Mo’at is not only the preserver but also the protector. She intervenes when Jake’s status as true Na’vi ally is questioned. She is the one who assigns the task of tutoring Jake in their tribal ways, to her daughter Neytiri. Even though she fails in her attempt to resurrect Grace into the Omatikaya, Mo’at successfully transforms Jake into a Na’vi, almost like a spiritual mother birthing her son, who later comes to be the ruler of her clan.
Weaver’s Grace is Mo’at’s human counterpart as she also serves as mentor and mother figure to Jake. She not only derides him for his immature, impatient ways, but also provides crucial information about the Omatikaya despite knowing he’s spying on them for Quaritch.
Othered by the Earth leaders on Pandora, Grace chooses to concentrate on her science programme and even warns her race of the potentially cataclysmic consequences of destroying Hometree (the epicentre of all the neural connections) and disrupting the energy cycle produced by Pandora’s interconnected system.
Both Mo'at and Grace chart significant arcs through which Cameron highlights the themes behind Avatar. That nurture and its intrinsic connection with nature will be the sole exigency for the future, shines through via these female leaders.
However, Cameron's stance as a feminist is most pronounced through Neytiri. She is graceful, beautiful, and intelligent; while also displaying courage and prowess in physical combat. Her deft skills make her one of Pandora’s best warriors and also aids her in saving Jake in the climax of Avatar.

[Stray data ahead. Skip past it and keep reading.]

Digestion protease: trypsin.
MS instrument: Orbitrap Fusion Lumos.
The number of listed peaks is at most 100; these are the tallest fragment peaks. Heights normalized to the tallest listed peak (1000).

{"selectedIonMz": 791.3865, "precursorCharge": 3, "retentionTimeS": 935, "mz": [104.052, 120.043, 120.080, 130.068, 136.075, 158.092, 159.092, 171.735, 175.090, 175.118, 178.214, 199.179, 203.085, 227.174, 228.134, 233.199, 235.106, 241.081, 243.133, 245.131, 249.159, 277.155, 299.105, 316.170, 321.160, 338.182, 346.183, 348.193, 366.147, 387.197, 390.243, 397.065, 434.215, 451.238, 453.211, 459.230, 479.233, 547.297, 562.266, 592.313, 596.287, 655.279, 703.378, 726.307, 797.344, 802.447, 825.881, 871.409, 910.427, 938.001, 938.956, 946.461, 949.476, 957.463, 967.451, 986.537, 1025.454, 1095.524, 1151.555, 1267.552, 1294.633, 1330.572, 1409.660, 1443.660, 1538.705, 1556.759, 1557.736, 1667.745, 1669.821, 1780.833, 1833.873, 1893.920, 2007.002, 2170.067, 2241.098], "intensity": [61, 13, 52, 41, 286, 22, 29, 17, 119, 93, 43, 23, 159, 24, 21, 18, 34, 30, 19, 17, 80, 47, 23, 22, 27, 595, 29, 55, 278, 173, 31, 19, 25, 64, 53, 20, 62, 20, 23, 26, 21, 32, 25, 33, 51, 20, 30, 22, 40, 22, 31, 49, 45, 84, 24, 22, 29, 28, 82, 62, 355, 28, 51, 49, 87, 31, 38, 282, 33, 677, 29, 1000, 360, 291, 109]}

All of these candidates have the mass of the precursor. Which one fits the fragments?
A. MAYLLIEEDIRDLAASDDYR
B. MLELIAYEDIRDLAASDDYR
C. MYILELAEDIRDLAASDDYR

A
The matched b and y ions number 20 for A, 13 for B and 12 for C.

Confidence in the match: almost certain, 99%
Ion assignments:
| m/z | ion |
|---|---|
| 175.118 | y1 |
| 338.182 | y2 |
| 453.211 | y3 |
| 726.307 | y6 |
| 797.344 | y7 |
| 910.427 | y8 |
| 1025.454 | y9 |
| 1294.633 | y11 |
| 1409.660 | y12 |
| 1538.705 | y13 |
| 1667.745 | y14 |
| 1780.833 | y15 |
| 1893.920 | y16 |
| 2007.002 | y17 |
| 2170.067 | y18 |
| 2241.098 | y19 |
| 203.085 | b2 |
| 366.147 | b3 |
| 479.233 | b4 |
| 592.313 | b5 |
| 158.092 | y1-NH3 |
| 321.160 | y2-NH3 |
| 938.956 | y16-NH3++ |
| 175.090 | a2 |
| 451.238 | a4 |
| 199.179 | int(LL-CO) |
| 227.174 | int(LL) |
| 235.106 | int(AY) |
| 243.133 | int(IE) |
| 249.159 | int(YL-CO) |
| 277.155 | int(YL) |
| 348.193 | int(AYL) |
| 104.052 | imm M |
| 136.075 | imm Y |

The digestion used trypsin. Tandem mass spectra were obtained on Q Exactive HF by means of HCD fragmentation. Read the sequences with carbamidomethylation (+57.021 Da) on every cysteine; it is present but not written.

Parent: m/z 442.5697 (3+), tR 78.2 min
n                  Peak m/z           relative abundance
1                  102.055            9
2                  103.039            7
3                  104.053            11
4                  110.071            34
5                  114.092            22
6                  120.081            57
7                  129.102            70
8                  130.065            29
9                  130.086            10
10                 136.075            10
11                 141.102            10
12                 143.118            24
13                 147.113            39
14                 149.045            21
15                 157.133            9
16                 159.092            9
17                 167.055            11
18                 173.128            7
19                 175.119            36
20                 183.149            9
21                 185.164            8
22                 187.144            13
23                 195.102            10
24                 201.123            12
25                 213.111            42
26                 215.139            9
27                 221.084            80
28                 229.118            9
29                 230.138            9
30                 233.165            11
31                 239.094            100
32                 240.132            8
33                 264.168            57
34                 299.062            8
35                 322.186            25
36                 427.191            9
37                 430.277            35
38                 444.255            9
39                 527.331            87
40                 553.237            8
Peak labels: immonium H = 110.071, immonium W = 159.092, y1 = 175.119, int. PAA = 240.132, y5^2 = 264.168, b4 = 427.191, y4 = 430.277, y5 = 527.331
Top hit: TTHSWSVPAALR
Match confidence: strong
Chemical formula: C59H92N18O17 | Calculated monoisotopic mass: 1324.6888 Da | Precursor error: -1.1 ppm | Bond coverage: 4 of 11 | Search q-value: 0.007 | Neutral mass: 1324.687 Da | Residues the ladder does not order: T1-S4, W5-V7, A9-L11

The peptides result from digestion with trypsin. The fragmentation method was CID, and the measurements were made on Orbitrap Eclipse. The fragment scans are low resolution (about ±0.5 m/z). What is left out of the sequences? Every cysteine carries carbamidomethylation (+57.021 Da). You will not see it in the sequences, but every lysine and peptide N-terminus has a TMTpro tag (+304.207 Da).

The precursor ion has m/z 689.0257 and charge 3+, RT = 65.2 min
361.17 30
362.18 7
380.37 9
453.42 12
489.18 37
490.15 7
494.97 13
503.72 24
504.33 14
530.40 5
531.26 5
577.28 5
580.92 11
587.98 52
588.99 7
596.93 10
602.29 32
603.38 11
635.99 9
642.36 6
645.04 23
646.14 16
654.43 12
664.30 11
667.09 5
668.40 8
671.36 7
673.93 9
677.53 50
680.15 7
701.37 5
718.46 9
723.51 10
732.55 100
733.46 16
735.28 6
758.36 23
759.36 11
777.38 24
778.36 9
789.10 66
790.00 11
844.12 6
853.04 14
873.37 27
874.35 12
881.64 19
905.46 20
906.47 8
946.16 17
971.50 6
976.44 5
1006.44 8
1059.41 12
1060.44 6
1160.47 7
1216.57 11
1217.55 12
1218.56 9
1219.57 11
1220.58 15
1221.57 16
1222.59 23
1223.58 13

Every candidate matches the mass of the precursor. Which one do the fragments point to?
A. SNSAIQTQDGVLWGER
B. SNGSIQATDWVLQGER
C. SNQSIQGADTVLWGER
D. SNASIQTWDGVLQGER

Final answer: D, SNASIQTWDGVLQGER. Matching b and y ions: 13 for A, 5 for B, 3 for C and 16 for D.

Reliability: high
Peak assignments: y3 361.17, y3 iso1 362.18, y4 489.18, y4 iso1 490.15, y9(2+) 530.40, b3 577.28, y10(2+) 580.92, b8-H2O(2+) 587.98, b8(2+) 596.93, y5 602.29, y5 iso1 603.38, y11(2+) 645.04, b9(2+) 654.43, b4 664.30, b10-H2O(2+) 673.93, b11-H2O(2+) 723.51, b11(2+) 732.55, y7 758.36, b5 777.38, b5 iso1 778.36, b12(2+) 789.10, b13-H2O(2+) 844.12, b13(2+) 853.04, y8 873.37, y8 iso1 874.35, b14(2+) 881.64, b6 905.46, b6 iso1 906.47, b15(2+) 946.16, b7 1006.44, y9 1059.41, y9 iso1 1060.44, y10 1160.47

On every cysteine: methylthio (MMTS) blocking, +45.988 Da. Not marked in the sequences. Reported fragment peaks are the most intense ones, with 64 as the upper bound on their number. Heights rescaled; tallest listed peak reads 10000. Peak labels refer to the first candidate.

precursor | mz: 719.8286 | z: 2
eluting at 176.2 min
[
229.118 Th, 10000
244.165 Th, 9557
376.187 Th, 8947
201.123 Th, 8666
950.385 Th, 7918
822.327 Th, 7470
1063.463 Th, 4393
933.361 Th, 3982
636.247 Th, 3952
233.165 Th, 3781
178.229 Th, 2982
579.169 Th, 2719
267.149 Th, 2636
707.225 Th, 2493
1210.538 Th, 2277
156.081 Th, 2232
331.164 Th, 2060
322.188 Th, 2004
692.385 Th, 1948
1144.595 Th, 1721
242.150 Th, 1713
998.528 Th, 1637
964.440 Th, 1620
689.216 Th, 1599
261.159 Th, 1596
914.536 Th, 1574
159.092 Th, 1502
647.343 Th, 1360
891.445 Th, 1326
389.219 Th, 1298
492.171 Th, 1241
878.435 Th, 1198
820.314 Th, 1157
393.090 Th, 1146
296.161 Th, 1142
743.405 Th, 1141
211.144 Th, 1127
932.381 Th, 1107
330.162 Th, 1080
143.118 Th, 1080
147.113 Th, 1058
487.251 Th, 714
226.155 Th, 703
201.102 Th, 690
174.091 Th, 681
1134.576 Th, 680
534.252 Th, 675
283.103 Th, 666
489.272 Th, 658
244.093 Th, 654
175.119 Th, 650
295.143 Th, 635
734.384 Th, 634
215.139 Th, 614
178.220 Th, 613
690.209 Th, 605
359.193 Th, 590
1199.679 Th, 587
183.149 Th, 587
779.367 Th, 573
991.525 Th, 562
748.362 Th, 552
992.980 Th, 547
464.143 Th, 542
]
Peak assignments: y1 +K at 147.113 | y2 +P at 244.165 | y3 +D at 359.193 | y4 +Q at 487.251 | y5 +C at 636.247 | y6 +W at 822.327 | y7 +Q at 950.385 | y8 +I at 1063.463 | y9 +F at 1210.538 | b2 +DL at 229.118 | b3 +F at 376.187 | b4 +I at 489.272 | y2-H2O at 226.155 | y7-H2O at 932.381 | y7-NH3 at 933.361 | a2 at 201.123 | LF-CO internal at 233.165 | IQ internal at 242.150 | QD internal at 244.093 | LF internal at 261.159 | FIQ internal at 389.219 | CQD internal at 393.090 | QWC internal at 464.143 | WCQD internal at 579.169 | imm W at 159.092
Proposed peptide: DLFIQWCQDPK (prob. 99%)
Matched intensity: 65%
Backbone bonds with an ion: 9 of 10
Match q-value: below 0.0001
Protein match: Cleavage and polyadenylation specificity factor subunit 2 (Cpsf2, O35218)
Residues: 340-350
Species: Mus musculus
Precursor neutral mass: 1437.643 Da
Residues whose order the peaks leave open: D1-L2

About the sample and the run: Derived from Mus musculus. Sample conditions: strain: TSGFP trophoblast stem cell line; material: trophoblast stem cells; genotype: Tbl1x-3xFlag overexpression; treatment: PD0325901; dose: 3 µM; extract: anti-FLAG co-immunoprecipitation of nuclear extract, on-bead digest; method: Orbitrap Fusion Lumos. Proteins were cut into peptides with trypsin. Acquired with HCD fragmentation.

A proud huntress, Neytiri has mastered all possible survival techniques in her world. This Amazonian half is brilliantly complemented by her more instinctive, nurturing self that enables her to connect with the spiritual world. Her relationship with the planet’s flora and fauna is symbiotic and provides her with an aura of magical powers, qualities that mark her future as the tribe’s next shaman.
Cameron calls attention to Neytiri not only as the emotional cornerstone in Avatar, but also the palpable voice of conscience. Through her schooling of Jake and his flippant ways, Neytiri instils in him and in extension, the reader, a strong sense of propriety.
Despite it being forced upon her, Neytiri’s tutelage is exacting and arduous. She is firm with Jake, but also caring. Her maternal instincts take a backseat till the very end of the film, when Jake ought to be saved. In a particularly poignant scene, Neytiri is seen cradling Jake’s frail human body — a direct callback to Jake’s avatar holding Grace’s dying body in his arms.
Neytiri’s odd Pieta moment with Jake is far away from the Virgin Mother looking upon a dying Christ. In Cameron’s world, it signifies the calming of an otherwise intimidating and fierce Mother nature in a bid to embrace Jake’s dying body and rejuvenate it. Yet again, Cameron chooses Neytiri as his subject of portrayal.
Avatar has, in many ways, paved the way for modern superhero films, which are now mindful of the representation of its female characters in their narratives. Cameron established the (now much-prevalent) custom of plucking his female protagonists from roles of a caregiver to those that drive the plot and are riddled with complexities.
Avatar’s galactic box office figures ($2.78 billion) could have been enough evidence of the film’s success, but the critical acclaim that came with it was also well deserved. Cameron’s vision and craft shone brightly throughout the film — a film that celebrated women effortlessly. One only wishes, it could extend beyond Pandora to the actual world.
(All images from Twitter)